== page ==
"Social banking, an emerging banking distribution model, has the potential to displace banks from the center of customers' financial services relationships. The growth of social networking and the emergence of social-banking models will drive fundamental change in the ways that consumers manage their financial lives.
There are two equally important aspects to social banking. First would be personal financial management sites, such as Geezeo, Mint and Wesabe, which allow consumers to aggregate their personal financial or investment account data, analyze it for spending and budgeting trends, discuss budgeting and financial management concerns with other consumers and financial institutions, and create and read peer and independent professionals' reviews on financial products or services.
The other aspect is the transmission and storage of funds within the social networking communities — peer-to-peer lending and saving. This type of social banking moves away from the simple sharing of data and information in the social-networking environment, and focuses on facilitating the flow of funds and deposits between social groups by delivering peer-to-peer loans and savings products through new peer-to-peer Web sites.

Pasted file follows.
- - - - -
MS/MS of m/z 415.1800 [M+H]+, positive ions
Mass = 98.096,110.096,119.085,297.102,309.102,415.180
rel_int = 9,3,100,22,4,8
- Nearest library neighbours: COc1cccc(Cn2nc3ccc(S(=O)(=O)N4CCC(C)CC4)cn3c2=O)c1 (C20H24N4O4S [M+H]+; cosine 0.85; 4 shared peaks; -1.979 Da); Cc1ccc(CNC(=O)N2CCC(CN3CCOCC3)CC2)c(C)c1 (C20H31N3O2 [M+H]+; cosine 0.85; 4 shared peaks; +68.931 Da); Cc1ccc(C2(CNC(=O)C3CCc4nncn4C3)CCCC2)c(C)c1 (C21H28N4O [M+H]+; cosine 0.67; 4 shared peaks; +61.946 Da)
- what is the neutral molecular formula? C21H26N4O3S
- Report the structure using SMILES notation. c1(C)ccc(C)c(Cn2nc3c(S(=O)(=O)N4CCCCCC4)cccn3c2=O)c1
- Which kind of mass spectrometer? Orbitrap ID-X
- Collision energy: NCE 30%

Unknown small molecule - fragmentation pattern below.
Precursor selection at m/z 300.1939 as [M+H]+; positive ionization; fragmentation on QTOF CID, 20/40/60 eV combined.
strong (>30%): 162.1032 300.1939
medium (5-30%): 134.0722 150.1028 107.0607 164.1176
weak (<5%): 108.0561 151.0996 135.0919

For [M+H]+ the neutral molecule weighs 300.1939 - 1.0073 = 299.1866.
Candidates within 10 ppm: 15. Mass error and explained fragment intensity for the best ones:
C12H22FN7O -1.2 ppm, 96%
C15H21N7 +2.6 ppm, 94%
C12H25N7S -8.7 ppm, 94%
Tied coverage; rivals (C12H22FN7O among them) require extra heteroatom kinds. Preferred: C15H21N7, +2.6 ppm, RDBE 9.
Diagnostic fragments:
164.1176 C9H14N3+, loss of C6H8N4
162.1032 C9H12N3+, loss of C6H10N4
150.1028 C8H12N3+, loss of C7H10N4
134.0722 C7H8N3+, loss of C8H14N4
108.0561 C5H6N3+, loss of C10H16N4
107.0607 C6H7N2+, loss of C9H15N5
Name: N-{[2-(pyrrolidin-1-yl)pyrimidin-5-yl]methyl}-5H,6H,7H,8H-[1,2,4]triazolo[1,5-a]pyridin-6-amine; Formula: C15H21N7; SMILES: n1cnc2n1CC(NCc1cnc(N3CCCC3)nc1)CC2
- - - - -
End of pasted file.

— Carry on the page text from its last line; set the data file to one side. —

These sites have been established in many countries. Here in the U.S., there are such sites as Prosper, Lending Club and newly formed Virgin Money USA, the social lending organization formerly known as CircleLending. Peer-to-peer-based social banking unites the social needs and requirements of differing participants to deliver a self-sustaining model, linking supply directly with demand.
Social banking is driven by the desire of many bank customers to feel more connected with their trading partners by re-establishing the often-missing link between lenders and borrowers. This link can initially be established through social groups sharing data and information about their financial services products and services.
By re-establishing this link, social-banking sites leverage peer-to-peer connections to reignite the relationship aspect of banking and to tap into the desire of customers to know what happens to their deposits.
The potential benefits for banks to adopt this new distribution model are compelling. Social banking is consumer-focused and it creates the opportunity for consumers to have complex, dynamic relationships with their banks, and others involved in all aspects of the borrowing/lending supply chain." (http://www.americanbanker.com/usb_article.html?id=20090624JPFWAUJS)
"I should elaborate a bit on what Social Banking actually is. Essentially sites like Zopa in the UK and Prosper in America allow users to borrow and lend money, effectively cutting out the middleman. The central premise is straightforward – there’s a network of lenders and borrowers and, as Zopa concisely put it, the “people who have spare money lend it directly to people who want to borrow. There are no banks in the middle, no huge overheads, and no unethical investments.” It’s a neat idea that’s likely to appeal to the anti-capitalist in all of us. What’s more, a quick comparison of the interest rates indicated on Zopa show that social borrowing can be extremely competitive, especially considering the big lenders wariness in the post credit crunch market." (http://articles.taxationweb.co.uk/personal_finances/index.php?id=493)